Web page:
US Marine who entered to blow up Indiana mosque embraces Islam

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He was angry that their children would sit next to his daughter in her elementary school, local media reported.

 Sakina Fatima|   Updated: 1st November 2022 6:10 pm IST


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 A picture of Richard McKinney before he embraces Islam (left) and after embracing Islam (right). Photo: Social media

Richard McKinney, a former US Marine who was raised to hate Islam during the war in Iraq and Afghanistan, was enraged on seeing Muslim localities in his hometown, when he returned to Muncie, Indiana.

He was angry that their children would sit next to his daughter in her elementary school, local media reported.

Last mission

Unable to contain his anger toward Muslims, McKinney went to the Muncie Islamic Center in 2009, which he considered his last assignment.

He was on his way to plant a bomb in the mosque in the hope of killing or wounding hundreds of Muslims, but before that, he had made an exploratory visit to choose a location to hide his bomb and to gather intelligence that would validate his assumption that Islam was a “killer ideology”.

He said that day, “I told people that Islam is cancer. I was the surgeon to cure it.”

But when McKinney entered the mosque, he encountered a form of resistance he had not planned, and something happened that day, which he had never expected, that would have changed his course to the opposite.

He wanted to kill them instead they saved his life

McKinney recently spoke to CNN about his unexpected transformation, after he walked out of his house to the mosque, which he thought would end up killing him.

Richard McKinney after converting to Islam. (Photo: Social Media)

He entered the mosque armed but faced resistance of a different kind that he had never expected.

Instead of the scenario of killing him that he had drawn in his imagination, a number of worshipers came to him and took his weapon away with which he wanted to kill them. Then an Afghan citizen named Muhammad Bahrami, one of the founders of the Islamic Center, came forward and hugged him and burst into tears.

“To this day, it still doesn’t make sense to me!” McKinney says of that moment.

Shifting from one extreme to the other

McKinney met in the Islamic centre in his city and then in the Muslim community a number of people who helped him dispel his anger until he felt guilty for what he intended to do.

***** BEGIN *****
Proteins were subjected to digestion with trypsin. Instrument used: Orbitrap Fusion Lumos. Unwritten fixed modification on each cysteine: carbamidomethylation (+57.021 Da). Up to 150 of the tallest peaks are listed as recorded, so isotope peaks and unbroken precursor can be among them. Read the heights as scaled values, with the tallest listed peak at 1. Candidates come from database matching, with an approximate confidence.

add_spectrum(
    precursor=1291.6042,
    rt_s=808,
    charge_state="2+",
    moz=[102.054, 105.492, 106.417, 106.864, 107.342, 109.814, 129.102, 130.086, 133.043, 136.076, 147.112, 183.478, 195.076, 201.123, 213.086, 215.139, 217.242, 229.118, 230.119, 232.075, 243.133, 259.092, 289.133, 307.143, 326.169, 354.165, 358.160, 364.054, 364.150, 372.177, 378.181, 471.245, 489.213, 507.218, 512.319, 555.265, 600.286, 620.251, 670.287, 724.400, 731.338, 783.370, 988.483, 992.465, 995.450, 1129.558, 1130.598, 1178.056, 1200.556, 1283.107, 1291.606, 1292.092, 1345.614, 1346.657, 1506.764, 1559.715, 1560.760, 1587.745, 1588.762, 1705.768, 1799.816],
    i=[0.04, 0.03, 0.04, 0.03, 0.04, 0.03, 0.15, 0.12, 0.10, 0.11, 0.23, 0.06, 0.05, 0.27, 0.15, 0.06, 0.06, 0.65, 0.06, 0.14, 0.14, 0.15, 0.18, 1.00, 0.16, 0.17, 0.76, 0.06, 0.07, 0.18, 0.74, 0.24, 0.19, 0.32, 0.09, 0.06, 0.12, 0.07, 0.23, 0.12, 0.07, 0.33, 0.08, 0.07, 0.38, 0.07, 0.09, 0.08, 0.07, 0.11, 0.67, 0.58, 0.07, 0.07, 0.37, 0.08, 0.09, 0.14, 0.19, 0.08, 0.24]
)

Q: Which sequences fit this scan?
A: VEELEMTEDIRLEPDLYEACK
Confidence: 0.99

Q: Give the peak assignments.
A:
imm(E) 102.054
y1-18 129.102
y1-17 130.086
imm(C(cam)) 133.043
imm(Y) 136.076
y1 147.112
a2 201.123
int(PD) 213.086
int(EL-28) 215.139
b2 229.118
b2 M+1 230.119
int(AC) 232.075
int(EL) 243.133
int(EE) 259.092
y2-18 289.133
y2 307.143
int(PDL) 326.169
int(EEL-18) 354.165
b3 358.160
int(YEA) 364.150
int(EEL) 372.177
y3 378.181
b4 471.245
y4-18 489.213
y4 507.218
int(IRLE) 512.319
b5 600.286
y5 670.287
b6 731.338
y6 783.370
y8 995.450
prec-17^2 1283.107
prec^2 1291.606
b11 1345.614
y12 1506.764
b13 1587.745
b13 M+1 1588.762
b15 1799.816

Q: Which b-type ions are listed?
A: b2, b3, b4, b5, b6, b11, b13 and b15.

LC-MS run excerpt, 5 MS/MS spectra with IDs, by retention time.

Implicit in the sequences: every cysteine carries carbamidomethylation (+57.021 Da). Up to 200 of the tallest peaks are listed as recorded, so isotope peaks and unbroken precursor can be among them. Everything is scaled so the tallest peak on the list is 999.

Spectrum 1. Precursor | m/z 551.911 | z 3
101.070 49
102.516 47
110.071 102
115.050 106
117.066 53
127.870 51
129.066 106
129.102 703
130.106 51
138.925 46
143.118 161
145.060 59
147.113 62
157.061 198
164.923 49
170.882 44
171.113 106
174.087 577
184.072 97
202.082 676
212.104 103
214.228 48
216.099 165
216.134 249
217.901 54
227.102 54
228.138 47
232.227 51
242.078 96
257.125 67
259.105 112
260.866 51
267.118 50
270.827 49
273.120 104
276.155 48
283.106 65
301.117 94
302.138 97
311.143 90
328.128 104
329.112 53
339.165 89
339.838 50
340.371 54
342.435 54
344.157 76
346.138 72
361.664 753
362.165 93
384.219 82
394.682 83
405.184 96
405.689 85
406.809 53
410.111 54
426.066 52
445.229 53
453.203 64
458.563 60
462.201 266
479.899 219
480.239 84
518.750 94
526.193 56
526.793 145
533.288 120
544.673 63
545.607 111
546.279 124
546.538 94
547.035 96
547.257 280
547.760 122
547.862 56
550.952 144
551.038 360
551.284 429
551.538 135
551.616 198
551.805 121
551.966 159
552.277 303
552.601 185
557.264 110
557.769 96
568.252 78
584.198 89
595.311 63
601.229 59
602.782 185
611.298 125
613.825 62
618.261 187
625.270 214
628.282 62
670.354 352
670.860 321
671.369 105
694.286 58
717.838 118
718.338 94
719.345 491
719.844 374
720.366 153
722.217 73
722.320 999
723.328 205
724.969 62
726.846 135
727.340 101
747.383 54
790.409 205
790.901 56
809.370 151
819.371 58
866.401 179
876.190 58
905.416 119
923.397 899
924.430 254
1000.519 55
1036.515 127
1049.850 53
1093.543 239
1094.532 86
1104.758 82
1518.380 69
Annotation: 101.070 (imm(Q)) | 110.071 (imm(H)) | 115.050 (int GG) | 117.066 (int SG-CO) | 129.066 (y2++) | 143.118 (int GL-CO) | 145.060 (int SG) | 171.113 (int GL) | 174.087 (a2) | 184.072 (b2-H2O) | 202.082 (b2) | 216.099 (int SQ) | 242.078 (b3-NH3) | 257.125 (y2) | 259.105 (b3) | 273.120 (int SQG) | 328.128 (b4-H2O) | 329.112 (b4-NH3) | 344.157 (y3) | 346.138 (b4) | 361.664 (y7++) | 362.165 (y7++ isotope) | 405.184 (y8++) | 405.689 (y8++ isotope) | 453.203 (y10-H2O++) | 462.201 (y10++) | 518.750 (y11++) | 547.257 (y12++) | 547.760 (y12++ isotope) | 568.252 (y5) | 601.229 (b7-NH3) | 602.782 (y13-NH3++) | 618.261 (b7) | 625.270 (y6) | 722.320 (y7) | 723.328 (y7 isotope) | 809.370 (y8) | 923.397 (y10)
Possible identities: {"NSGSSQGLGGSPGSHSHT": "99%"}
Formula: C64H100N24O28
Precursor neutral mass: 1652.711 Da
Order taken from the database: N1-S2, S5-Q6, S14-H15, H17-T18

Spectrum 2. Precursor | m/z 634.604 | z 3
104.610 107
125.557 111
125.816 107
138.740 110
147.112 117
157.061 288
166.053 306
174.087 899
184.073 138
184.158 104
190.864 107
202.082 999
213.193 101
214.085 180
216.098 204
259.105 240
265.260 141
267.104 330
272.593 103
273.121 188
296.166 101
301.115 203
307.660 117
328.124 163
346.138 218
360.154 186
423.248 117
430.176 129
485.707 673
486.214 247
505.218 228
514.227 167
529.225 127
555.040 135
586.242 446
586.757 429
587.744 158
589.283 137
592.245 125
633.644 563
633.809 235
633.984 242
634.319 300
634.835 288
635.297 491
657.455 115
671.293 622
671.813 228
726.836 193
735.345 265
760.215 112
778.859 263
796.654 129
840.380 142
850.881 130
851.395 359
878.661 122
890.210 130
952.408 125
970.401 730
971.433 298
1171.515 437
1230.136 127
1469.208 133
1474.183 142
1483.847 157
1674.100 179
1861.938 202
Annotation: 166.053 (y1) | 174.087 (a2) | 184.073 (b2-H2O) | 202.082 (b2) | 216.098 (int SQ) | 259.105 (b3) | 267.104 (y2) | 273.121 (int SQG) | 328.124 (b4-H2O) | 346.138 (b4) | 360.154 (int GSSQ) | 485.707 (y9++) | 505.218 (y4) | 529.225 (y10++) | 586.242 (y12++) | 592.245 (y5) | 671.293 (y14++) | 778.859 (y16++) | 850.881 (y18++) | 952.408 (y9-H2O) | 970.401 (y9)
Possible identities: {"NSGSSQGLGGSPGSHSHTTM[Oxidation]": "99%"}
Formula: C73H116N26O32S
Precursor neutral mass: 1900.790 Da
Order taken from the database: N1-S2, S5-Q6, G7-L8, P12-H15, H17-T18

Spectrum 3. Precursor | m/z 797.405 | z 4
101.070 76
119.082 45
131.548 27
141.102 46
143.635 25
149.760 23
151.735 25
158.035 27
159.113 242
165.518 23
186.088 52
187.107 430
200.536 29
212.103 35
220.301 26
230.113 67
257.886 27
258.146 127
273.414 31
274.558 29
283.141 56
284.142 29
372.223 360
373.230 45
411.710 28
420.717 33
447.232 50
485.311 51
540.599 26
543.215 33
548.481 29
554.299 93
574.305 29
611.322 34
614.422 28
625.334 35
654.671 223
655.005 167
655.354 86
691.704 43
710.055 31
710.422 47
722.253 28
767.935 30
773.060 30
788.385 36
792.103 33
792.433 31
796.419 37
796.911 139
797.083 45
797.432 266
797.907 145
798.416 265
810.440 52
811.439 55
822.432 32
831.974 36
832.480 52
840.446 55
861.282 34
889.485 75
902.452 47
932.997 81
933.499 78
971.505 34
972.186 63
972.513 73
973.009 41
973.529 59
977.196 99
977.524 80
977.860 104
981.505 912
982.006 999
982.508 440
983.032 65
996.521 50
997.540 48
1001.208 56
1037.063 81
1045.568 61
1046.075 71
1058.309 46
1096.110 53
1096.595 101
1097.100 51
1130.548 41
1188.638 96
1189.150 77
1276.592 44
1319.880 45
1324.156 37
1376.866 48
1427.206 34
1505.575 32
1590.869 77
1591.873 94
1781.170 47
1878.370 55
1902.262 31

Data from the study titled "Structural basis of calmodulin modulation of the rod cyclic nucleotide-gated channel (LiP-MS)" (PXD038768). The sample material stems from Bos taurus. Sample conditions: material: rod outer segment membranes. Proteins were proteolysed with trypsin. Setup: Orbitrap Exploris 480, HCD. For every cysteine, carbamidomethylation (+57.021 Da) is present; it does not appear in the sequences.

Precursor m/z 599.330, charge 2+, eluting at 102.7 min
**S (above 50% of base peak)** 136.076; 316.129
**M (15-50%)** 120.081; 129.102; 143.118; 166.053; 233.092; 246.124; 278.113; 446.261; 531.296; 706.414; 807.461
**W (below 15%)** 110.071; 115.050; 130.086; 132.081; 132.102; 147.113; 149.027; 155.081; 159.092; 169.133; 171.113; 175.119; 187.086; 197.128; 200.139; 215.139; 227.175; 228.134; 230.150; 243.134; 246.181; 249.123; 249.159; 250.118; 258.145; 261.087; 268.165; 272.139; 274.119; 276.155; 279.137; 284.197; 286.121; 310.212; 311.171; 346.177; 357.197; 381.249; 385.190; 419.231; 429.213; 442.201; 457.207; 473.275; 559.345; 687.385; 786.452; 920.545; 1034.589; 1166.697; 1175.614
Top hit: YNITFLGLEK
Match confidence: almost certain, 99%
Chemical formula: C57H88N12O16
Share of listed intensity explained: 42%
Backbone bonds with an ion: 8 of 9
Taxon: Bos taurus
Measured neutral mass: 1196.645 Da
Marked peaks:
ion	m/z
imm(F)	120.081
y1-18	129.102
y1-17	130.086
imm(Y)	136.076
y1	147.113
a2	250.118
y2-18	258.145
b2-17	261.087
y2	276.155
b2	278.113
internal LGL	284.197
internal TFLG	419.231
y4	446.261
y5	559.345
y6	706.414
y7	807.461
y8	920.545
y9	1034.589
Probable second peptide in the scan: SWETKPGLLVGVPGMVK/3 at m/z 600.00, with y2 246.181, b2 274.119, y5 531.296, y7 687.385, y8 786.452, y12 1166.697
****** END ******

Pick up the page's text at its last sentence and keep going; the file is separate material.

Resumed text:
One of them was Jomo Williams, an African-American who lived in a McKinney-like state of hostility after the “white occupiers” executed and castrated his great-grandfather and he held hostility towards whites until he converted to Islam.

He then met a woman he called “Mother Teresa”, from the Muslim community in Muncie, the wife of the Afghani Muhammad Bahrami, who greeted McKinney with a hug for the first time.

Photo: Social Media

Mother Teresa also knew the damage war can cause. Her family was displaced in Afghanistan when the Soviet Union invaded it in 1979, she fled her country and lived six years in a refugee camp in Pakistan before she married and made her way to the United States.

McKinney continued to visit Bahrami and others at the Islamic Center, read the Holy Quran and made friends with Muslims through whom he learned about Islam and its teachings.

Eight months after McKinney’s first visit to the mosque, he converted to Islam. After the ceremony, he was greeted with what he called a “big hug pit” from people he once intended to harm. 

Eventually, McKinney served as president of the Islamic Center in Muncie for two years and became an advocate of Islam.

Stranger at the gate

Richard McKinney’s story has become the subject of a short documentary, Stranger at the Gate. The film, which won a Special Jury Prize at the 2022 Tribeca Film Festival, tells how McKinney abandoned his plan and ended up converting to Islam and even taking a surprising role in the mosque.

The film recounts the astonishing behaviour of Muhammad Bahrami, an Afghani and co-founder of the centre, who hugged Richard and then burst into tears.

The film’s director, Joshua Seiftel, presents his film in his “Secret Lives of Muslims” video series on the Internet and says that Richard McKinney’s story gave him hope that he could bridge some of the deepest divisions in the United States.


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